get the political constraints on the project removed, so that he can use the languages in which existing tools are written;
learn not to multi-post and not to keep creating new threads; if thinks dry up on one forum cross link the thread in the new forum;
do more research on exactly what OSM is.
There are occasions where there is a sufficient shift in emphasis that a new thread is needed, but the old thread should cross-linked to provide context and avoid repeat answers. I’m not convinced that even that is needed here.
It should also be pointed out that you’re starting from a faulty premise by wanting to render ZIP code polygons. ZIP codes aren’t organised into polygons. They’re either lines (ways) or points (nodes). This site gives a summary of how ZIP codes are organized. As such, you won’t be able to find any ZIP code polygons in the OSM database. It looks like there may be some outside sources that synthesize artificial polygons from ZIP code data, but you’d likely need to do some massaging of the data to merge it with the administrative boundary data from OSM.
You should not merge ZIP-data with Admin-data, because it is not garantied that they match to 100%. In many countries postal services are private companies and they don’t care about admin boundaries (any more). It is “their realm” and they set the “boundaries” as they need them. We have ZIP-boundaries splitting cities, or some cities together in one zip-area - exept of one street, which belongs to another area. Just as the company needs it.
btw: The USA have 7 (seven) ZIP-Boundaries in OSM, if i remove duplicates i find only 3 or 4.
@usact: Did you manage to get the admin boundaries from OSM? As a first step?
@wambacher, My major concern is how to efficiently manipulate the map tiles (fetched from OSM server) by adding administration data on map tiles, the data may be zip code boundaries and then colorize them as colorful polygons on the map.
When the map is zoomed and panned, I have to make sure that the performance is acceptable in the case of a large of data needs to be added to the map tiles. For example, the boundary data of 50 states, 3k+ counties and 30k+ zipcodes in USA. These may make the performance very bad if the map tiles cannot be manipulated efficiently.
Adding polygons (the adm. boundary data) as UIElement in WPF is not a solution in the case of large data set.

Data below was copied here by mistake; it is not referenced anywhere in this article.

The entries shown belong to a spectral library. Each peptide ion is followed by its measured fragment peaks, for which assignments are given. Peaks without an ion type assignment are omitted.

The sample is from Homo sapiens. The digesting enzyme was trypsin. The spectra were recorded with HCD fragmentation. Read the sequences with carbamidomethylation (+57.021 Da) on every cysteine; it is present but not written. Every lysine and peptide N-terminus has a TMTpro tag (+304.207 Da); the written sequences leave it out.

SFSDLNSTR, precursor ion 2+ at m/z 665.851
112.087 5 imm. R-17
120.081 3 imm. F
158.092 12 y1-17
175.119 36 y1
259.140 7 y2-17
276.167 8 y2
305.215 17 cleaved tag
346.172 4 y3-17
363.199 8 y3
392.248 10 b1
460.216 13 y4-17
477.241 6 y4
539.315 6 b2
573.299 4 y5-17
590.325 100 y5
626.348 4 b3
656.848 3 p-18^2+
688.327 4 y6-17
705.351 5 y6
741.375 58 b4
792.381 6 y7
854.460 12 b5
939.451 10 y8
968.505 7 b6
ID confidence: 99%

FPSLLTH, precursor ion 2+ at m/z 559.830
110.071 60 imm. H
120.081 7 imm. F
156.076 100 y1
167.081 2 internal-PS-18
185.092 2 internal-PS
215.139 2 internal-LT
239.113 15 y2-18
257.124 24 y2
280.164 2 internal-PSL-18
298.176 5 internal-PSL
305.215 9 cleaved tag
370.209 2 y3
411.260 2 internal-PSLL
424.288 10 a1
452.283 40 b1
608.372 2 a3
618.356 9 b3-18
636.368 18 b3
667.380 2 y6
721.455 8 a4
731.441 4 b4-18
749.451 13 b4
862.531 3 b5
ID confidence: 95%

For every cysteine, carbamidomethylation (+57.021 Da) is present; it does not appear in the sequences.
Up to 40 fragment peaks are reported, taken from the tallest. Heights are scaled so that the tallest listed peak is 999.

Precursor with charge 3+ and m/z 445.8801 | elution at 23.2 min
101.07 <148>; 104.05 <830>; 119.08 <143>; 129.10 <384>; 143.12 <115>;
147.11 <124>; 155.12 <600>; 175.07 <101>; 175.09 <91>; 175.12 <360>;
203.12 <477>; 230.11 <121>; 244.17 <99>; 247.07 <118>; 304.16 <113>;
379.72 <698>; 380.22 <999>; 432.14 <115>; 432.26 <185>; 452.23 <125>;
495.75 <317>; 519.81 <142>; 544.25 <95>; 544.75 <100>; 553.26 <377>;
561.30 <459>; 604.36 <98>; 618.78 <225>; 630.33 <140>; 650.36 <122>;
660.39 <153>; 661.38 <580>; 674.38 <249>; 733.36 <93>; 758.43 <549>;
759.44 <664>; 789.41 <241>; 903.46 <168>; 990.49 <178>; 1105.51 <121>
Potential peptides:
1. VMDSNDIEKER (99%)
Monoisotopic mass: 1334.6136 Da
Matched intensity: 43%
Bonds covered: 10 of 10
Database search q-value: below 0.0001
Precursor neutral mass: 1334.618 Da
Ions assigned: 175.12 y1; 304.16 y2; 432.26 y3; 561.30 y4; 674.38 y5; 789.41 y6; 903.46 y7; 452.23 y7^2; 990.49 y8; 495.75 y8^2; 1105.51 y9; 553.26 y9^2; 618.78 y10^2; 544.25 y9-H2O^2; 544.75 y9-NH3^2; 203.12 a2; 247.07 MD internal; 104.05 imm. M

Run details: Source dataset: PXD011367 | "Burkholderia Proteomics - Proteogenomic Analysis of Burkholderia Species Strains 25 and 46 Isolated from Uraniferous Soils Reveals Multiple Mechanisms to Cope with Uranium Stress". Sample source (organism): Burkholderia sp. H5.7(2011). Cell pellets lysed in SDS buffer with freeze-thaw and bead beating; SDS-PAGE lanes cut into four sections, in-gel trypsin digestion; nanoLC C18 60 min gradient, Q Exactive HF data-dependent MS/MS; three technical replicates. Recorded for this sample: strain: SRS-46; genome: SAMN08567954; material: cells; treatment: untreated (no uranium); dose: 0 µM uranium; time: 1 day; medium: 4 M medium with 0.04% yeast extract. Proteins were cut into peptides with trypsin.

I need a code example (C# Visual Studio 2013 WPF) about how to do this.
Those are German postal code (Postleitzahl) boundaries, not ZIP code boundaries. ZIP codes are specific to the United States and their territories. If you ignore the handful of improperly-mapped boundaries that you found in the database, my statement is true.
Both PlZ & ZIP are postal codes, but they are constructed in entirely different ways: the former is based on an area, the latter is based on a common group of (not necessarily contiguous) addresses. Canadian & British post codes have similar properties. The new Eircode’s absolutely cannot be represented as areas at the most granular level.
Of course it is convenient to represent non-aeral postal codes as areas, and this works most of the time, because address grouping into postal codes in based on postal rounds and mail volume, but it is not an intrinsic given for the dataset.
Either way, the OP will struggle to get an answer for this reason, and also for not following up the previous responses regarding OSM.
At least in the UK, I think the reason that people tend to assume ZIP and postcode are the same thing is that so many online forms ask for ZIP code, when they actually want the postcode, because the software was designed just for the US market.
In the UK, postcodes can certainly constitute single building islands within another post code, or even be simply post box numbers, or codes, like the BX? ??? series, which have no fixed geographical meaning, at all.